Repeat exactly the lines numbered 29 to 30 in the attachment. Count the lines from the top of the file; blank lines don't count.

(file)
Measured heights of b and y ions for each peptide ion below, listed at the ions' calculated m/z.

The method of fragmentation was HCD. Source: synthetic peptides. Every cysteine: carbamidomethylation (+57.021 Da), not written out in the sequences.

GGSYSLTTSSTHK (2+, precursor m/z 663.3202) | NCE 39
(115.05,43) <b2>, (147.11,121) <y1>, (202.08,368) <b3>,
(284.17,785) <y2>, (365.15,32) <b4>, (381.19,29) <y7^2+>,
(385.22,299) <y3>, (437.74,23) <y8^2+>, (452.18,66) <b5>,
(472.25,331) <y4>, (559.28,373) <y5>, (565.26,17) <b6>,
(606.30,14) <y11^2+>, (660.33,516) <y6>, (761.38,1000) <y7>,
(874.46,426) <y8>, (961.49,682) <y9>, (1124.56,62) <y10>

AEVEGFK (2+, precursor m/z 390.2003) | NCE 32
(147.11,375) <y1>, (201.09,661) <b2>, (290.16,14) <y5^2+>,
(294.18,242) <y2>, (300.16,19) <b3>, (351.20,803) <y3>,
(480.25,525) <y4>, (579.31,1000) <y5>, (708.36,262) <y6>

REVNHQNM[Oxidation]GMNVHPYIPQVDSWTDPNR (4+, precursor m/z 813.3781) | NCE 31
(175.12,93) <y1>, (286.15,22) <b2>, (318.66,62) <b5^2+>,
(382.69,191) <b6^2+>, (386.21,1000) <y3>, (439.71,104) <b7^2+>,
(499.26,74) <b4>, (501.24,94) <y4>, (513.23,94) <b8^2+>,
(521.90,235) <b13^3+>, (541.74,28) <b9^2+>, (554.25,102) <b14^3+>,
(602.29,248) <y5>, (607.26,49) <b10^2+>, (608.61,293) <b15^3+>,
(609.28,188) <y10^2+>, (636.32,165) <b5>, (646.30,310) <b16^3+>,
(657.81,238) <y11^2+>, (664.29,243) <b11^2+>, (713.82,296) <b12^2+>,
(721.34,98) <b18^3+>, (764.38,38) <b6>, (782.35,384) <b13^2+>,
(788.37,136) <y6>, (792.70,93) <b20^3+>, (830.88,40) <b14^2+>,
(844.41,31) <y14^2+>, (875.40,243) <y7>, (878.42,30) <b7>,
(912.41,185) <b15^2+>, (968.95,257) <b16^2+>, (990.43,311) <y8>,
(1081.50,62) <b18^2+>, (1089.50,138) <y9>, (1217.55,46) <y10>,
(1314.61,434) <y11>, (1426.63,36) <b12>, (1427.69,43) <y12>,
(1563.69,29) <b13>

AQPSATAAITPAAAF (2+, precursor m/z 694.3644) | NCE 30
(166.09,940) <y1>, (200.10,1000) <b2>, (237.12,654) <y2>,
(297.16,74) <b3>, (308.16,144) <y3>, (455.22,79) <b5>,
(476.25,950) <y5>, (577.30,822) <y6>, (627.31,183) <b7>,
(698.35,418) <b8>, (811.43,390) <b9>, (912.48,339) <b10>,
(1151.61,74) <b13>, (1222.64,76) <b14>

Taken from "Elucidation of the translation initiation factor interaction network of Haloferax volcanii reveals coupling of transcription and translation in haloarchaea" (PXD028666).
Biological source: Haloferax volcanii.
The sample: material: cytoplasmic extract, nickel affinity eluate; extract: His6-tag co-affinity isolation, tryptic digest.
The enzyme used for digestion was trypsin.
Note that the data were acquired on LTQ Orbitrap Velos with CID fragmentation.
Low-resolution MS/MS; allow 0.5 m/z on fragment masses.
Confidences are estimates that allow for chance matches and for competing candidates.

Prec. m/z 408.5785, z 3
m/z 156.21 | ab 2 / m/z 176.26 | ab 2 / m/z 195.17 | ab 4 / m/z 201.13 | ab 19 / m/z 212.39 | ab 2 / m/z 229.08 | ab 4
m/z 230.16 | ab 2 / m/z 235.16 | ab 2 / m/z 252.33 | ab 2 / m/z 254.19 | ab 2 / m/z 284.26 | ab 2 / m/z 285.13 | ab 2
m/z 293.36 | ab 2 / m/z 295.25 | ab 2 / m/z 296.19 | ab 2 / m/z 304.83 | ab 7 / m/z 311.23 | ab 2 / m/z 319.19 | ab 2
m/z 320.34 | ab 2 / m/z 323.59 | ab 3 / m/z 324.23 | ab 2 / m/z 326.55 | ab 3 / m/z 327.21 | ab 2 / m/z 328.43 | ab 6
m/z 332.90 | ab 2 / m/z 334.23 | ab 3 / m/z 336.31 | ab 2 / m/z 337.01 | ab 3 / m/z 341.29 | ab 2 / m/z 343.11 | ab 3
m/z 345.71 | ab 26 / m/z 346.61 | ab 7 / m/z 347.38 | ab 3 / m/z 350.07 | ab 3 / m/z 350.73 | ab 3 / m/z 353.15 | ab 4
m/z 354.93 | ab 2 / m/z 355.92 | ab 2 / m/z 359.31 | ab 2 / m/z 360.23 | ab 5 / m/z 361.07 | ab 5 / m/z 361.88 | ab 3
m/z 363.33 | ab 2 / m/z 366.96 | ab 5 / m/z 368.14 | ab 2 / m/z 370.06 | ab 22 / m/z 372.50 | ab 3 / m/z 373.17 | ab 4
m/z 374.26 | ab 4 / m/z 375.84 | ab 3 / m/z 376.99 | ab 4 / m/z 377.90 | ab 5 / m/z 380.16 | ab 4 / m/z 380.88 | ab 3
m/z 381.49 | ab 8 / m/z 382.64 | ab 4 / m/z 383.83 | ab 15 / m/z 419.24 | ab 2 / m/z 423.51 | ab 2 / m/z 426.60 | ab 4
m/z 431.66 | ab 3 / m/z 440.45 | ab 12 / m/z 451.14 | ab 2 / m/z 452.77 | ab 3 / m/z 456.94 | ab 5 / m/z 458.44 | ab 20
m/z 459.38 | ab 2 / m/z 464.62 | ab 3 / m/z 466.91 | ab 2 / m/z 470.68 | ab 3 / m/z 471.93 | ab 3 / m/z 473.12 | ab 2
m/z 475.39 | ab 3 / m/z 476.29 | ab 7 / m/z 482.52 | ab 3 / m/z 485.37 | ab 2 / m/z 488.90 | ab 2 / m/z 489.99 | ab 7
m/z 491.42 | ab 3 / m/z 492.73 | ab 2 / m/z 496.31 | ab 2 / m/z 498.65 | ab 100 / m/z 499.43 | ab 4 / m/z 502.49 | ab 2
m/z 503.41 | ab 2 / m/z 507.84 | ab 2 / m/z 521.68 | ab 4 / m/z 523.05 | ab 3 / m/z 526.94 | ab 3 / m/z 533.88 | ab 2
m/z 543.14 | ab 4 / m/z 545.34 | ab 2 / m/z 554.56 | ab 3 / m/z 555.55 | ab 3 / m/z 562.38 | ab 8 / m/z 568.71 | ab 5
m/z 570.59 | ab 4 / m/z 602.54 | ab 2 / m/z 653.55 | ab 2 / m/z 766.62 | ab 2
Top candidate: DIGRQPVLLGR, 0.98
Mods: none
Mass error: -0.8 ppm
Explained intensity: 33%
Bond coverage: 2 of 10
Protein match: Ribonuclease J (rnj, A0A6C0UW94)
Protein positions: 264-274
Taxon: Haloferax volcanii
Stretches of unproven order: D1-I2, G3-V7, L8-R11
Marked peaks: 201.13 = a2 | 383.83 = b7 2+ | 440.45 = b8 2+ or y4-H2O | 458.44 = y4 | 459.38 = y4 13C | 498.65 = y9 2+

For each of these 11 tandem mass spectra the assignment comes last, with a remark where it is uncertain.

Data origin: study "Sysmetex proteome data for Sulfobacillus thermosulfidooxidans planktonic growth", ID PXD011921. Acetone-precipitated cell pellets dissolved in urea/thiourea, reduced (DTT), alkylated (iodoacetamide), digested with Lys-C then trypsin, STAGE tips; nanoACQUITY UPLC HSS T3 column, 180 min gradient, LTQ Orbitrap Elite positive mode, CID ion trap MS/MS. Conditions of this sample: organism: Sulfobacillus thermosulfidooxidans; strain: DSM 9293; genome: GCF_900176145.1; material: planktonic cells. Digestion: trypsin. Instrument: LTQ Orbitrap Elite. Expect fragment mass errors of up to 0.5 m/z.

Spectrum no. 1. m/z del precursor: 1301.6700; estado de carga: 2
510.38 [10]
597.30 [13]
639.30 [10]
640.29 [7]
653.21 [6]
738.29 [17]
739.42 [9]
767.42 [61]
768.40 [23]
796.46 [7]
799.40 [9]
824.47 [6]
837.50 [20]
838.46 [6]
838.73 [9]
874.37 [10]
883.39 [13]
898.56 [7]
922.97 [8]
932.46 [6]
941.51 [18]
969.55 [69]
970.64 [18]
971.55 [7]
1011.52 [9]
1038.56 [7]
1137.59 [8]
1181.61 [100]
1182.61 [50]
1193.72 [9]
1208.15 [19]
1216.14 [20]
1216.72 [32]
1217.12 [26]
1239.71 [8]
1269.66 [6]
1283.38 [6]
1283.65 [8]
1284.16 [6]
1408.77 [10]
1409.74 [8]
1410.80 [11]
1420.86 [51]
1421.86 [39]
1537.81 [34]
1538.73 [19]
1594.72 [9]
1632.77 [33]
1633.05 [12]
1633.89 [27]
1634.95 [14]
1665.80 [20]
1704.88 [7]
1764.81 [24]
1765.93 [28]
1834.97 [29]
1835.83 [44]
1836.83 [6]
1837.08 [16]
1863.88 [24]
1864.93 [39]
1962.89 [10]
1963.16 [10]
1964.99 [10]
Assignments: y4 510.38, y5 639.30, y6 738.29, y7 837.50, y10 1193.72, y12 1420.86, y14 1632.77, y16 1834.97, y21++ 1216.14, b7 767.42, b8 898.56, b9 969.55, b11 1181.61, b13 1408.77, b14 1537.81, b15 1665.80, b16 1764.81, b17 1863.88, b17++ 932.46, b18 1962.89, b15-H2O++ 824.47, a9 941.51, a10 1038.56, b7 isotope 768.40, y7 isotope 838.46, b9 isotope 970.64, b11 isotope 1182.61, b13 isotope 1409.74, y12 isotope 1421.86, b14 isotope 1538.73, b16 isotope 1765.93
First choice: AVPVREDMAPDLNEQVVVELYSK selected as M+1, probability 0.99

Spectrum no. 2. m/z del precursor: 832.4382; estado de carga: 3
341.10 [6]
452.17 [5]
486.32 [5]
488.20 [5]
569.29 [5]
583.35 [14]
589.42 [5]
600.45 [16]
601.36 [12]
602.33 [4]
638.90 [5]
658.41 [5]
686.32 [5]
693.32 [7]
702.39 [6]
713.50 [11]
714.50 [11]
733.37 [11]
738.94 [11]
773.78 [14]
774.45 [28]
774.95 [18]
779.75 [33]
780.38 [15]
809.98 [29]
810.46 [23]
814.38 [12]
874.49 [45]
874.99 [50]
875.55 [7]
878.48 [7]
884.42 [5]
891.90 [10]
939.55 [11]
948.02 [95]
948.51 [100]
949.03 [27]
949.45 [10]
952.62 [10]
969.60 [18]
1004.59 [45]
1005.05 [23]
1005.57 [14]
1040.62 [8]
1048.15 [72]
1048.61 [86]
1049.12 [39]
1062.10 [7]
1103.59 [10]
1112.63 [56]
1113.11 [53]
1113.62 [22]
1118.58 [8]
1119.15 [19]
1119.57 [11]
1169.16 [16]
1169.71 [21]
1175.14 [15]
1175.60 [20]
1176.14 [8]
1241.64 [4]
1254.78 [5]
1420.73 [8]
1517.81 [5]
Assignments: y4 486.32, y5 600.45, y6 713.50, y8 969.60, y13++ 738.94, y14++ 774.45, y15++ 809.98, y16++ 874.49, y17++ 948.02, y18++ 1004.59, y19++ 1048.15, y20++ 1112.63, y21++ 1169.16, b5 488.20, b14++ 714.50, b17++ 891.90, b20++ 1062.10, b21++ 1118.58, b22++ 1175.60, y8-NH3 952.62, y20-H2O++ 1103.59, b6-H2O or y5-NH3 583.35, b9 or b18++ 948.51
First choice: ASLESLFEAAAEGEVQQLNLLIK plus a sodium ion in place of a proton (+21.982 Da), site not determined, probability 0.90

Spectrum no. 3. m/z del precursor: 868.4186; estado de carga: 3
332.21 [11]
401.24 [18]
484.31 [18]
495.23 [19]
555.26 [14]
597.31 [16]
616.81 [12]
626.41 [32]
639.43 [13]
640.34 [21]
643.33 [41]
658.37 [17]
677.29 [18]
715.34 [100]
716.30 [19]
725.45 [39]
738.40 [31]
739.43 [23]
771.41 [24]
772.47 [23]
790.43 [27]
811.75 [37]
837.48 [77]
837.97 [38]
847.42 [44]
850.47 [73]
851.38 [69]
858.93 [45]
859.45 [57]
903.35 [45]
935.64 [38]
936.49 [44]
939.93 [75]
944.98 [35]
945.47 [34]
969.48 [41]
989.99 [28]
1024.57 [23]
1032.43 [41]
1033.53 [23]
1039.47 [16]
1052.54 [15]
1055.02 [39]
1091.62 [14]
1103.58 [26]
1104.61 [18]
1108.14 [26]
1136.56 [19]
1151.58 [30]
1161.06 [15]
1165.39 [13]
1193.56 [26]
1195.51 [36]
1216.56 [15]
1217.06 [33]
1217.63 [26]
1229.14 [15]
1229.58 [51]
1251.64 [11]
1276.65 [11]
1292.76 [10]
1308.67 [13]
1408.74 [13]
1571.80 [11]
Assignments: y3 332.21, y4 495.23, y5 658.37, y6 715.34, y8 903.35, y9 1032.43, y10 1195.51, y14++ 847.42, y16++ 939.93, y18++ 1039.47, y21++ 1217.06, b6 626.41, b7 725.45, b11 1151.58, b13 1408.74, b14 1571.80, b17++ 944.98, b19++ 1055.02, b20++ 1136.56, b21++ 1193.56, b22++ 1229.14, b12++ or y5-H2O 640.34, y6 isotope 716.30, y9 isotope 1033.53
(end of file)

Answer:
AQPSATAAITPAAAF (2+, precursor m/z 694.3644) | NCE 30
(166.09,940) <y1>, (200.10,1000) <b2>, (237.12,654) <y2>,